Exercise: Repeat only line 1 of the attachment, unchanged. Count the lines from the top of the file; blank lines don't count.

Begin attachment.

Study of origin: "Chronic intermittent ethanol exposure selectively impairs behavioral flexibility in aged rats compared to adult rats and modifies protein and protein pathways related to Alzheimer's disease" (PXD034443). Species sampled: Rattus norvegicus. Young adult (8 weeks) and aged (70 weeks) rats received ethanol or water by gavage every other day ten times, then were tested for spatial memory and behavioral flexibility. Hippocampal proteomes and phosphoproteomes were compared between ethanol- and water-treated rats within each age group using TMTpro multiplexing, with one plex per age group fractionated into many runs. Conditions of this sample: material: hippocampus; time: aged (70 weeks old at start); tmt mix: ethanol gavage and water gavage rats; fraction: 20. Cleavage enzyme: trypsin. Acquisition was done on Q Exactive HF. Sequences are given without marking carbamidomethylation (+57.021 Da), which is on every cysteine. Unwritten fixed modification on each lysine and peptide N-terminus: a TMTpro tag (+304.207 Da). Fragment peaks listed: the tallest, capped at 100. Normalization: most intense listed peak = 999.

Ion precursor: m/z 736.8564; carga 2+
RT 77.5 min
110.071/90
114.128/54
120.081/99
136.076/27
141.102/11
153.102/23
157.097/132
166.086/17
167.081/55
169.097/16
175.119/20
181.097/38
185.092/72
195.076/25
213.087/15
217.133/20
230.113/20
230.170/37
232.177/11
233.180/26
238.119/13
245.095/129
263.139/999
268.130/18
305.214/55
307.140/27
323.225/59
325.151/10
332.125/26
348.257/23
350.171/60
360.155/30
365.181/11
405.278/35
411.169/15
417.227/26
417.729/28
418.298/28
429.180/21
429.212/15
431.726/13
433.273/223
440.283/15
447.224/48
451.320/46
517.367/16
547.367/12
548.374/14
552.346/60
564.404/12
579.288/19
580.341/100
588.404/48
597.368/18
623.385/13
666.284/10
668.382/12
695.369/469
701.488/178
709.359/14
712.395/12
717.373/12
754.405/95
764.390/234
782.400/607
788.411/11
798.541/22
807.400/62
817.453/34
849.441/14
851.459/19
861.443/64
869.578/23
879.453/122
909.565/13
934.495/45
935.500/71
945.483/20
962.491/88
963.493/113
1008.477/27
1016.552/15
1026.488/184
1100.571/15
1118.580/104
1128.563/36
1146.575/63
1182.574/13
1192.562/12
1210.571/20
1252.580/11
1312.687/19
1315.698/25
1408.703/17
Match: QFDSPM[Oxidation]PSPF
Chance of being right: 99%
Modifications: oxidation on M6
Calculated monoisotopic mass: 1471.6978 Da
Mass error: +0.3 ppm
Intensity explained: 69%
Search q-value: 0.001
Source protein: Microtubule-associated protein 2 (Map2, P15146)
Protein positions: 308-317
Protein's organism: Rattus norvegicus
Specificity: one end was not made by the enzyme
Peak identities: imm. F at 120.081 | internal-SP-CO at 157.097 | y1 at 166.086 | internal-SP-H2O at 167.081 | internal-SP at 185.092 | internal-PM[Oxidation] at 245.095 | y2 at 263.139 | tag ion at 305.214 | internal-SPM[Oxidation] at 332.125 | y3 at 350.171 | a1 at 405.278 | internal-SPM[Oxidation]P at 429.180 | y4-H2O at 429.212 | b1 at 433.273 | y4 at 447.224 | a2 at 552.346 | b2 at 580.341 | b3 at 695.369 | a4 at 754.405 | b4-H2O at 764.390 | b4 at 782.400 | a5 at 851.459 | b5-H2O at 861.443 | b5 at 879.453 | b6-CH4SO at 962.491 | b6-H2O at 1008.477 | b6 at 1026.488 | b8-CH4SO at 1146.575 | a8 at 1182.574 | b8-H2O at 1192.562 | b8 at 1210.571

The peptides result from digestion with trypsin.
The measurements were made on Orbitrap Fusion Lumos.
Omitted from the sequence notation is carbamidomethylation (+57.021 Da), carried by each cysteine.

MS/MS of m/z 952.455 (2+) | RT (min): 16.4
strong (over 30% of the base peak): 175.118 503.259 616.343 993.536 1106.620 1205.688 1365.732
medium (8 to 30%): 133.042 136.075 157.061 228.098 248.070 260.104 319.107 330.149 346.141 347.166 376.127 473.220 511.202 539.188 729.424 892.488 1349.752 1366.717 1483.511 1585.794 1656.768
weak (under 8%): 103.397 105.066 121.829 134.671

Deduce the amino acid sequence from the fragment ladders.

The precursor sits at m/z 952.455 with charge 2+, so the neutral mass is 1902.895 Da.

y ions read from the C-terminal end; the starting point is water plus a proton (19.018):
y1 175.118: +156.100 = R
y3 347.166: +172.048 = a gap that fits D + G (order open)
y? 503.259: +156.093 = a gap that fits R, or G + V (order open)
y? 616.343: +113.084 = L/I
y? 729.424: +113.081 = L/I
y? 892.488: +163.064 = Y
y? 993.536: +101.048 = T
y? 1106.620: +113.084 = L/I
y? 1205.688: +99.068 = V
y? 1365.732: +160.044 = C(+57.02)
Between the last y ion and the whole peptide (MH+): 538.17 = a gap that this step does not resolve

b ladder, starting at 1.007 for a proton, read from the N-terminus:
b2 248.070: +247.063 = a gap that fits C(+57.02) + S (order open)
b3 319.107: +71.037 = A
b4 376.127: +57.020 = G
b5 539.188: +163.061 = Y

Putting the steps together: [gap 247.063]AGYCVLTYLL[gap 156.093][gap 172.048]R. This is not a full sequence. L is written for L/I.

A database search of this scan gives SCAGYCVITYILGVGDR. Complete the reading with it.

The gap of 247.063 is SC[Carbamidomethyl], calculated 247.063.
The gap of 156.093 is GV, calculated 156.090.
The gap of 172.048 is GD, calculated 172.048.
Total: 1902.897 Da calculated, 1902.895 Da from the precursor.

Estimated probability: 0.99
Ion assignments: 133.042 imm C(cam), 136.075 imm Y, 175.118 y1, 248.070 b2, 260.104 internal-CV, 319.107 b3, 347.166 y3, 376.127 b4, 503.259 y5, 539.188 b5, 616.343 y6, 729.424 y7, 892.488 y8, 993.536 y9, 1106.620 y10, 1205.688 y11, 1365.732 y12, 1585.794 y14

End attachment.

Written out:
Study of origin: "Chronic intermittent ethanol exposure selectively impairs behavioral flexibility in aged rats compared to adult rats and modifies protein and protein pathways related to Alzheimer's disease" (PXD034443). Species sampled: Rattus norvegicus. Young adult (8 weeks) and aged (70 weeks) rats received ethanol or water by gavage every other day ten times, then were tested for spatial memory and behavioral flexibility. Hippocampal proteomes and phosphoproteomes were compared between ethanol- and water-treated rats within each age group using TMTpro multiplexing, with one plex per age group fractionated into many runs. Conditions of this sample: material: hippocampus; time: aged (70 weeks old at start); tmt mix: ethanol gavage and water gavage rats; fraction: 20. Cleavage enzyme: trypsin. Acquisition was done on Q Exactive HF. Sequences are given without marking carbamidomethylation (+57.021 Da), which is on every cysteine. Unwritten fixed modification on each lysine and peptide N-terminus: a TMTpro tag (+304.207 Da). Fragment peaks listed: the tallest, capped at 100. Normalization: most intense listed peak = 999.